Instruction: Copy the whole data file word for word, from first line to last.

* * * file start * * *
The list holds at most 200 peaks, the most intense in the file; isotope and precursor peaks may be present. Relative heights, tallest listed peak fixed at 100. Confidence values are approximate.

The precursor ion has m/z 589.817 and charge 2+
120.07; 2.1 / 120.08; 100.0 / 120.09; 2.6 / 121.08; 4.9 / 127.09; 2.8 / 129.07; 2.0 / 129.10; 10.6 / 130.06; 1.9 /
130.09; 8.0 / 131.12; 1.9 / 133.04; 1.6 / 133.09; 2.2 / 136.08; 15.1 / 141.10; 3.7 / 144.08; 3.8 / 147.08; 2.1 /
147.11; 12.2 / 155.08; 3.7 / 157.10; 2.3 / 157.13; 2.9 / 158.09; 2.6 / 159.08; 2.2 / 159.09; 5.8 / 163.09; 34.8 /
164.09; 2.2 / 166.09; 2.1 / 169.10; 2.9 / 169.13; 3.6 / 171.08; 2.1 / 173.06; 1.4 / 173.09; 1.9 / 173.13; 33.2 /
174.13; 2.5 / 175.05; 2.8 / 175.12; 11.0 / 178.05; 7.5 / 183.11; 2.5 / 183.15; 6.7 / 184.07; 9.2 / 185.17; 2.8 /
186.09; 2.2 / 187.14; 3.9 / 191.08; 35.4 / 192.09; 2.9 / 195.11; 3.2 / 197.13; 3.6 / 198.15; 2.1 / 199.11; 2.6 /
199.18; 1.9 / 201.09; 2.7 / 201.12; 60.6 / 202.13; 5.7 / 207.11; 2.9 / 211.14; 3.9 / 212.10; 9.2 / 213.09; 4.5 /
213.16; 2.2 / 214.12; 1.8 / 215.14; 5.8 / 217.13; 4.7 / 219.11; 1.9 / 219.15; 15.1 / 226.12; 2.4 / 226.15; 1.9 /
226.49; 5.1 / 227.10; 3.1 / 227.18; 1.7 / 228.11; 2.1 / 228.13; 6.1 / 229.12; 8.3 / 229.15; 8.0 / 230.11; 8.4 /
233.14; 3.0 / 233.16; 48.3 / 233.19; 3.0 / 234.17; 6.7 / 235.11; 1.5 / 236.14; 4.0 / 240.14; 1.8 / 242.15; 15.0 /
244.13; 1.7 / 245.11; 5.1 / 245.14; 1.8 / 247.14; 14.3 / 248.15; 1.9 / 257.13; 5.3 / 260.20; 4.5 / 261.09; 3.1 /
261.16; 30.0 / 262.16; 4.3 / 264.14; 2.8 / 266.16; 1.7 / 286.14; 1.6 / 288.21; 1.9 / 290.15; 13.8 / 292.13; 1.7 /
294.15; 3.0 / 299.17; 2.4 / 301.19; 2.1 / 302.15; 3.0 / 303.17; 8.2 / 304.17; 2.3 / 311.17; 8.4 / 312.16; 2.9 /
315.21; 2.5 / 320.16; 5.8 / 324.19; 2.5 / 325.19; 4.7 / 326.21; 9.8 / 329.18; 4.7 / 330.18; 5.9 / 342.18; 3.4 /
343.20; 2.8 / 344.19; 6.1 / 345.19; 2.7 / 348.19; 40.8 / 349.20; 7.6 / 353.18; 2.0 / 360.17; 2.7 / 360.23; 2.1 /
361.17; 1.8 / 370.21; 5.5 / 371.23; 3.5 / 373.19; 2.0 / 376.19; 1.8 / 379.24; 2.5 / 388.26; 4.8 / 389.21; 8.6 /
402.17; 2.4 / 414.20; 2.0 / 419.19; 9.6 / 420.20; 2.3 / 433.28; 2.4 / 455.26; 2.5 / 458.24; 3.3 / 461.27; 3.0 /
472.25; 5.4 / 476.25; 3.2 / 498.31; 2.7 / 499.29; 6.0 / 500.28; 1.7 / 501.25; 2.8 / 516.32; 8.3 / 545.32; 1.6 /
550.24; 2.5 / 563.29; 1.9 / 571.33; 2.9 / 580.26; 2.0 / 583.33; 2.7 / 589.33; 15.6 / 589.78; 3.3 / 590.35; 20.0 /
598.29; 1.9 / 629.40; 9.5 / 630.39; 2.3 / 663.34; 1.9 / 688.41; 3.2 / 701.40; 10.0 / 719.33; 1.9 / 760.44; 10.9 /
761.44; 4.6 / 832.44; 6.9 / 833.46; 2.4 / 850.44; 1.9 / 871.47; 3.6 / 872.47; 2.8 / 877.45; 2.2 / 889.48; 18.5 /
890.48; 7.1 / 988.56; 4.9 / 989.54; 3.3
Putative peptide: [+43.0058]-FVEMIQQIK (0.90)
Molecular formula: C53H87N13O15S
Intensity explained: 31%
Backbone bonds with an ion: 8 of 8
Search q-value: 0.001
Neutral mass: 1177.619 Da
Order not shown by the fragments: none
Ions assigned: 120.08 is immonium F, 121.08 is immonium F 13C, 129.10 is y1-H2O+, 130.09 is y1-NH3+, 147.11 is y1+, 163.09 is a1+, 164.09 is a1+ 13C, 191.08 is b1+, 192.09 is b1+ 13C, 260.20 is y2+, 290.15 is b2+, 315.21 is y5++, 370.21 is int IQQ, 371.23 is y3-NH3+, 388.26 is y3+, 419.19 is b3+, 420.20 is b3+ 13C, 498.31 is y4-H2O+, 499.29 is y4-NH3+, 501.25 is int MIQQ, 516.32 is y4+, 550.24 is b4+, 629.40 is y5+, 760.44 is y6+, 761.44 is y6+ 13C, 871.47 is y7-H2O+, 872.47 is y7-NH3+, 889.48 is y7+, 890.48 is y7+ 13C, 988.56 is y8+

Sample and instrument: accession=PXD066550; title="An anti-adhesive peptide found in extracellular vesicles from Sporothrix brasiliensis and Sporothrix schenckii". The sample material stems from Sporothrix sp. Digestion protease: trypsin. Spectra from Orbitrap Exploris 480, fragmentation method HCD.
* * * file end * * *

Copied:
The list holds at most 200 peaks, the most intense in the file; isotope and precursor peaks may be present. Relative heights, tallest listed peak fixed at 100. Confidence values are approximate.

The precursor ion has m/z 589.817 and charge 2+
120.07; 2.1 / 120.08; 100.0 / 120.09; 2.6 / 121.08; 4.9 / 127.09; 2.8 / 129.07; 2.0 / 129.10; 10.6 / 130.06; 1.9 /
130.09; 8.0 / 131.12; 1.9 / 133.04; 1.6 / 133.09; 2.2 / 136.08; 15.1 / 141.10; 3.7 / 144.08; 3.8 / 147.08; 2.1 /
147.11; 12.2 / 155.08; 3.7 / 157.10; 2.3 / 157.13; 2.9 / 158.09; 2.6 / 159.08; 2.2 / 159.09; 5.8 / 163.09; 34.8 /
164.09; 2.2 / 166.09; 2.1 / 169.10; 2.9 / 169.13; 3.6 / 171.08; 2.1 / 173.06; 1.4 / 173.09; 1.9 / 173.13; 33.2 /
174.13; 2.5 / 175.05; 2.8 / 175.12; 11.0 / 178.05; 7.5 / 183.11; 2.5 / 183.15; 6.7 / 184.07; 9.2 / 185.17; 2.8 /
186.09; 2.2 / 187.14; 3.9 / 191.08; 35.4 / 192.09; 2.9 / 195.11; 3.2 / 197.13; 3.6 / 198.15; 2.1 / 199.11; 2.6 /
199.18; 1.9 / 201.09; 2.7 / 201.12; 60.6 / 202.13; 5.7 / 207.11; 2.9 / 211.14; 3.9 / 212.10; 9.2 / 213.09; 4.5 /
213.16; 2.2 / 214.12; 1.8 / 215.14; 5.8 / 217.13; 4.7 / 219.11; 1.9 / 219.15; 15.1 / 226.12; 2.4 / 226.15; 1.9 /
226.49; 5.1 / 227.10; 3.1 / 227.18; 1.7 / 228.11; 2.1 / 228.13; 6.1 / 229.12; 8.3 / 229.15; 8.0 / 230.11; 8.4 /
233.14; 3.0 / 233.16; 48.3 / 233.19; 3.0 / 234.17; 6.7 / 235.11; 1.5 / 236.14; 4.0 / 240.14; 1.8 / 242.15; 15.0 /
244.13; 1.7 / 245.11; 5.1 / 245.14; 1.8 / 247.14; 14.3 / 248.15; 1.9 / 257.13; 5.3 / 260.20; 4.5 / 261.09; 3.1 /
261.16; 30.0 / 262.16; 4.3 / 264.14; 2.8 / 266.16; 1.7 / 286.14; 1.6 / 288.21; 1.9 / 290.15; 13.8 / 292.13; 1.7 /
294.15; 3.0 / 299.17; 2.4 / 301.19; 2.1 / 302.15; 3.0 / 303.17; 8.2 / 304.17; 2.3 / 311.17; 8.4 / 312.16; 2.9 /
315.21; 2.5 / 320.16; 5.8 / 324.19; 2.5 / 325.19; 4.7 / 326.21; 9.8 / 329.18; 4.7 / 330.18; 5.9 / 342.18; 3.4 /
343.20; 2.8 / 344.19; 6.1 / 345.19; 2.7 / 348.19; 40.8 / 349.20; 7.6 / 353.18; 2.0 / 360.17; 2.7 / 360.23; 2.1 /
361.17; 1.8 / 370.21; 5.5 / 371.23; 3.5 / 373.19; 2.0 / 376.19; 1.8 / 379.24; 2.5 / 388.26; 4.8 / 389.21; 8.6 /
402.17; 2.4 / 414.20; 2.0 / 419.19; 9.6 / 420.20; 2.3 / 433.28; 2.4 / 455.26; 2.5 / 458.24; 3.3 / 461.27; 3.0 /
472.25; 5.4 / 476.25; 3.2 / 498.31; 2.7 / 499.29; 6.0 / 500.28; 1.7 / 501.25; 2.8 / 516.32; 8.3 / 545.32; 1.6 /
550.24; 2.5 / 563.29; 1.9 / 571.33; 2.9 / 580.26; 2.0 / 583.33; 2.7 / 589.33; 15.6 / 589.78; 3.3 / 590.35; 20.0 /
598.29; 1.9 / 629.40; 9.5 / 630.39; 2.3 / 663.34; 1.9 / 688.41; 3.2 / 701.40; 10.0 / 719.33; 1.9 / 760.44; 10.9 /
761.44; 4.6 / 832.44; 6.9 / 833.46; 2.4 / 850.44; 1.9 / 871.47; 3.6 / 872.47; 2.8 / 877.45; 2.2 / 889.48; 18.5 /
890.48; 7.1 / 988.56; 4.9 / 989.54; 3.3
Putative peptide: [+43.0058]-FVEMIQQIK (0.90)
Molecular formula: C53H87N13O15S
Intensity explained: 31%
Backbone bonds with an ion: 8 of 8
Search q-value: 0.001
Neutral mass: 1177.619 Da
Order not shown by the fragments: none
Ions assigned: 120.08 is immonium F, 121.08 is immonium F 13C, 129.10 is y1-H2O+, 130.09 is y1-NH3+, 147.11 is y1+, 163.09 is a1+, 164.09 is a1+ 13C, 191.08 is b1+, 192.09 is b1+ 13C, 260.20 is y2+, 290.15 is b2+, 315.21 is y5++, 370.21 is int IQQ, 371.23 is y3-NH3+, 388.26 is y3+, 419.19 is b3+, 420.20 is b3+ 13C, 498.31 is y4-H2O+, 499.29 is y4-NH3+, 501.25 is int MIQQ, 516.32 is y4+, 550.24 is b4+, 629.40 is y5+, 760.44 is y6+, 761.44 is y6+ 13C, 871.47 is y7-H2O+, 872.47 is y7-NH3+, 889.48 is y7+, 890.48 is y7+ 13C, 988.56 is y8+

Sample and instrument: accession=PXD066550; title="An anti-adhesive peptide found in extracellular vesicles from Sporothrix brasiliensis and Sporothrix schenckii". The sample material stems from Sporothrix sp. Digestion protease: trypsin. Spectra from Orbitrap Exploris 480, fragmentation method HCD.